JUPITER, FLA. -The Boston Red Sox played back-to-back games on Florida's East Coast. They were in Vero Beach to play the Dodgers on Sunday and in Port St. Lucie to play the New York Mets on Monday.

The Red Sox made separate trips with different squads. The mode of transportation for the players and staff was chartered commercial jet. The cost to the Red Sox for the two round trips was more than $100,000.

The Twins, like the Red Sox, had a trip to make from Fort Myers to the East Coast. They were here on Monday to play the Florida Marlins.

"We're the Twins and we get on a bus," manager Ron Gardenhire said. "We just hope it makes it."

The Twins left the Lee County Sports Complex at 7:45 a.m. with the expectation of arriving here at 10:30. Ten minutes into the trip, a water hose blew on one of the buses.

The two coaches waited on the side of Interstate Hwy. 75 for a repair. This caused the Twins' caravan to pull into the parking area at Roger Dean Stadium at 11:15 a.m.

"Bus rides are part of baseball forever," Gardenhire said. "I guarantee there are more stories about bus rides among players than anything in this game.

"Like the time you're stuck in the middle of Alabama, it's 100 degrees, and we get out the golf clubs and are hitting balls into the woods for three, four hours.

"Or the bus catches on fire and Big Fella [clubhouse legend Wayne Hattaway] tells Tom Kelly, 'I'm not leaving, T.K. I'm going down with the ship.'

"If you're going to play this game, you have to ride the bus."

Gardenhire is entering his seventh season as Twins manager. He has followed most of the Rules of T.K., including if there's a split-squad situation in spring training, the manager makes the longer trip. That's why Gardenhire was in distant Dunedin on Friday when another group of Twins was taking the 7-mile jaunt across Fort Myers to play the Red Sox.

That's why Gardenhire waited for both buses to be functioning before waving the Twins forward across the interior of Florida on Monday.

There were several Twins looking pouty as they disembarked at the ballpark, but how much can a player complain when the manager has made this long bus ride and all others in spring training?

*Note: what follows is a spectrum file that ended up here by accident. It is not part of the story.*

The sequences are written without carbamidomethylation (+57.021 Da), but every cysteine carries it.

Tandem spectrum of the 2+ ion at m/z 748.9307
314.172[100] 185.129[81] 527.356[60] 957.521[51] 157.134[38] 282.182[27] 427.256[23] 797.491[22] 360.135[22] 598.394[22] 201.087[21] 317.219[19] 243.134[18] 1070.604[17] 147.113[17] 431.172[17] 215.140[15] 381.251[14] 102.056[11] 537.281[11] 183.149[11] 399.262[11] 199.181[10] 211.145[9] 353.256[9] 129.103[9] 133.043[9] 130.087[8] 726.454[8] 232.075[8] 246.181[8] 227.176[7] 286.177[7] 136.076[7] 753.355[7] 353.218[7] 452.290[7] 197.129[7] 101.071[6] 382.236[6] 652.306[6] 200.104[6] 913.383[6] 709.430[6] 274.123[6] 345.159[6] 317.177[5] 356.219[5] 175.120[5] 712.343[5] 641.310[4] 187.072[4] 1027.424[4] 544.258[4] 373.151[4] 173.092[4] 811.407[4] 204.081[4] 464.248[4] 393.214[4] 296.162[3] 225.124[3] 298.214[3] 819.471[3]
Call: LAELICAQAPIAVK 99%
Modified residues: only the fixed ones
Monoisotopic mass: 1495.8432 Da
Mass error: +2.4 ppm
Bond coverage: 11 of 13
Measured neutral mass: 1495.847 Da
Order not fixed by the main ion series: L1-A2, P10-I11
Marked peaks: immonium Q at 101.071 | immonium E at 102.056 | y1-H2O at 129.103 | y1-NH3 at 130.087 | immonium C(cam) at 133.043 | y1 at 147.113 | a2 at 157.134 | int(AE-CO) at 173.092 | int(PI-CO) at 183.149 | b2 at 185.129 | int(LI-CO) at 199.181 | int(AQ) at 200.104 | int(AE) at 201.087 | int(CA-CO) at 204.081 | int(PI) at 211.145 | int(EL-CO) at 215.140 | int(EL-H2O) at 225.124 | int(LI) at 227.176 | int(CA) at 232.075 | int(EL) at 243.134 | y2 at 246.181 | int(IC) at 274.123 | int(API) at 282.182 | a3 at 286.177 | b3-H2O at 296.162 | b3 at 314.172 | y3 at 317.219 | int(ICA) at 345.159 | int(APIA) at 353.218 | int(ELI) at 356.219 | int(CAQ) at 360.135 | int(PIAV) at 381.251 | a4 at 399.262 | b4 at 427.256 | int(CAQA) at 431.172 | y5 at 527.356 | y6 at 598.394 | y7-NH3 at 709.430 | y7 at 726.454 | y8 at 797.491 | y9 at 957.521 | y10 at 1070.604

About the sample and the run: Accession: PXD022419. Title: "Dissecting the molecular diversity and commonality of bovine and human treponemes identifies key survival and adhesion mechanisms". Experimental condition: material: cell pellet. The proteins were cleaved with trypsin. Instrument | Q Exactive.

Gardenhire's lineup has changed in increments during his previous half-dozen seasons. Now, he's facing his largest turnover on the field, with new starters at second, third, shortstop, left field and center field. Throw in a starting rotation that figures to be in flux all season and Gardenhire has more new personalities to deal with than at any time in his Twins tenure.

Several of the newcomers have the potential to be a handful. Tampa Bay gave up on Delmon Young's attitude, not his talent. Livan Hernandez is notorious for listening to one voice -- his own. Carlos Gomez managed to pick up few intricacies of the game in his five prior seasons in the Mets organization.

Also: Ask a Houston reporter about Mike Lamb, the new third baseman, and the first word is "cynical." And Gardenhire has given up trying to put more fire in Jason Kubel, his enigmatic designated hitter.

Obviously, the manager has more issues with the talent level of his roster than ever before. It also appears he will have his highest-maintenance bunch.

"I think so," the manager said. "It's a little different group. They come from a number of different organizations. We're fairly set in our ways here. We do things a certain way, when it comes to putting in our work and playing the game.

"We don't like to throw at hitters and get in bean-ball battles. We don't show up an opponent. We run out every ball. We run in our drills.

"Some organizations are a little more lax, so I'm sure there are going to be more meetings with players than in other seasons."

Gardenhire paused, then said: "I try to get on top of a small thing before it becomes a real issue. I've always been a guy to call in players for a meeting.

"Heck, A.J. [Pierzynski] had his own chair in my office."

Patrick Reusse can be heard weekdays on AM-1500 KSTP at 6:45 and 7:45 a.m. and 4:40 p.m. preusse@startribune.com